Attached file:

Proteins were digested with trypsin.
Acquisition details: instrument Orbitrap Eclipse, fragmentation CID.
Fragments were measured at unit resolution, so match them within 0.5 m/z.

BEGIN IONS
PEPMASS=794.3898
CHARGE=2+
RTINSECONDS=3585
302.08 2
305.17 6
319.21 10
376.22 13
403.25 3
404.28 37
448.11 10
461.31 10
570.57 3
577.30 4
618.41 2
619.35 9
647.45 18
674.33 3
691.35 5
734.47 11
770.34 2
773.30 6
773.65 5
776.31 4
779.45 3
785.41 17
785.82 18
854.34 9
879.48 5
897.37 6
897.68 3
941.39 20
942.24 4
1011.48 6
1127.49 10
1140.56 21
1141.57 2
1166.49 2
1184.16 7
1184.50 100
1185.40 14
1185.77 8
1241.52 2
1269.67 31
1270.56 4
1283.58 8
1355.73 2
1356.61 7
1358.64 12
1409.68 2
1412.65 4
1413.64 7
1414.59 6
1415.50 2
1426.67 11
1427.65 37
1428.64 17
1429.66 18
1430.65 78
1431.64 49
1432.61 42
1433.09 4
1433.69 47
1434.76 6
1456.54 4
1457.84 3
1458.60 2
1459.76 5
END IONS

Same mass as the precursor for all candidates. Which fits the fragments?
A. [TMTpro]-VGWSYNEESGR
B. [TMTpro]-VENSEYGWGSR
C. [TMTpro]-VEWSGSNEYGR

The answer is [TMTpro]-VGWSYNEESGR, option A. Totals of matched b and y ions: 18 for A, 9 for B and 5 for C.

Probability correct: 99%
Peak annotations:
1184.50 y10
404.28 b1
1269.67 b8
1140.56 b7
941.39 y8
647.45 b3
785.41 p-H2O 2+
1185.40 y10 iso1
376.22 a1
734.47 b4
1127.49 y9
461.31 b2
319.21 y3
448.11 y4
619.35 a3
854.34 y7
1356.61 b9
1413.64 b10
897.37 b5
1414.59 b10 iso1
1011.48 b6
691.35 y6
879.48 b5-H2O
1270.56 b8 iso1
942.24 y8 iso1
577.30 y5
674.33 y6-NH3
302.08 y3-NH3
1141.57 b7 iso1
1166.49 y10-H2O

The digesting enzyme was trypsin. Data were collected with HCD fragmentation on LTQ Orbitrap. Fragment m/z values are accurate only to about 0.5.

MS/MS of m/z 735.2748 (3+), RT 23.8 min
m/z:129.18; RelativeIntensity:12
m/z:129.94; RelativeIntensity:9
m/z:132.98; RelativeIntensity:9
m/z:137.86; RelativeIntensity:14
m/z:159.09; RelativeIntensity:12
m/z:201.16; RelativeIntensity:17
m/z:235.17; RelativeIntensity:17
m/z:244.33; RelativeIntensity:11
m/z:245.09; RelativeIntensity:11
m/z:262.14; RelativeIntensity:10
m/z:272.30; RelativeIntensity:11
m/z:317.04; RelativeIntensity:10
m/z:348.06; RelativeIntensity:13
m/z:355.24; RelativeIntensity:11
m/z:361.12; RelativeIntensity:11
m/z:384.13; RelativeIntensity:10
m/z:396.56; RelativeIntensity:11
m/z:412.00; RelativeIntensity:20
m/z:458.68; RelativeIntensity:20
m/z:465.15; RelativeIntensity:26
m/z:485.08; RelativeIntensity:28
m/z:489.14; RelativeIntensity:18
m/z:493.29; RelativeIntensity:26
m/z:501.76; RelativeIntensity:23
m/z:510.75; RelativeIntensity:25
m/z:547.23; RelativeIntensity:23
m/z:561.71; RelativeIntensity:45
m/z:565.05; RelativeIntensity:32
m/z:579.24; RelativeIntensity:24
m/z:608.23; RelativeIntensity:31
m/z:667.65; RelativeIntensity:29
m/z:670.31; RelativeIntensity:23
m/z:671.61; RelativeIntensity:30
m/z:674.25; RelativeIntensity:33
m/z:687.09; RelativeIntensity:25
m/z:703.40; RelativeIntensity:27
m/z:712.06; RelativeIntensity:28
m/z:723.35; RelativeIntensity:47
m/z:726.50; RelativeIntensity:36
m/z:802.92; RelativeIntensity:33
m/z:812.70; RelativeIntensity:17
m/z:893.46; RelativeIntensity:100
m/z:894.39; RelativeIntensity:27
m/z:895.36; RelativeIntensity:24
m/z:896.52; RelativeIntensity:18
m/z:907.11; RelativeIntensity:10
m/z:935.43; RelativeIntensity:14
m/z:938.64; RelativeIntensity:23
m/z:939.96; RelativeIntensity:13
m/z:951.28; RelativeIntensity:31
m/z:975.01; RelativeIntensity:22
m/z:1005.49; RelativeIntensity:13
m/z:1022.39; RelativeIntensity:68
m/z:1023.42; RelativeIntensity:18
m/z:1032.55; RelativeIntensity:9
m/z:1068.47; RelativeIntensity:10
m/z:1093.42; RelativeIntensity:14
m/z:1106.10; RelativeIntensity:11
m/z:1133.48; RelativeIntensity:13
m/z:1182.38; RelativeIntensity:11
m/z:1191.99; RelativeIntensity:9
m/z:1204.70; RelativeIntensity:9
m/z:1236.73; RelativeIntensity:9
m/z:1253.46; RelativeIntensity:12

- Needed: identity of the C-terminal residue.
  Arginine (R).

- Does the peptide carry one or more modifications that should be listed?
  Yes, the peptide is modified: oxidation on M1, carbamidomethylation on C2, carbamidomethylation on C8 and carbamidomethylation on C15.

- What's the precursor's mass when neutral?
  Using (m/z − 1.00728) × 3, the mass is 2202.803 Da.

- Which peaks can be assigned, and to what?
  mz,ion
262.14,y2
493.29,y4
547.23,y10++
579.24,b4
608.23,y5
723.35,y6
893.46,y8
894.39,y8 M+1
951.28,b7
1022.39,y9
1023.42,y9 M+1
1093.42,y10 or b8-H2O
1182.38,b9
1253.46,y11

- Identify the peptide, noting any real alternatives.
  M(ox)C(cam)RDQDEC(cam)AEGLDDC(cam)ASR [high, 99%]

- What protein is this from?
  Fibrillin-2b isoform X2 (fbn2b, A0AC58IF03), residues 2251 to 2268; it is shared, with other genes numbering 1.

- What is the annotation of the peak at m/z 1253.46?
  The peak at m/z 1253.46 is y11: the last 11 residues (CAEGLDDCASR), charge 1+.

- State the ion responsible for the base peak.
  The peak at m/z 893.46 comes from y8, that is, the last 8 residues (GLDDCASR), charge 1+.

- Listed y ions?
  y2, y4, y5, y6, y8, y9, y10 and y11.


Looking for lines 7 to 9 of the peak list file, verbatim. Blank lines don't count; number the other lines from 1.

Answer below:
RTINSECONDS=3585
302.08 2
305.17 6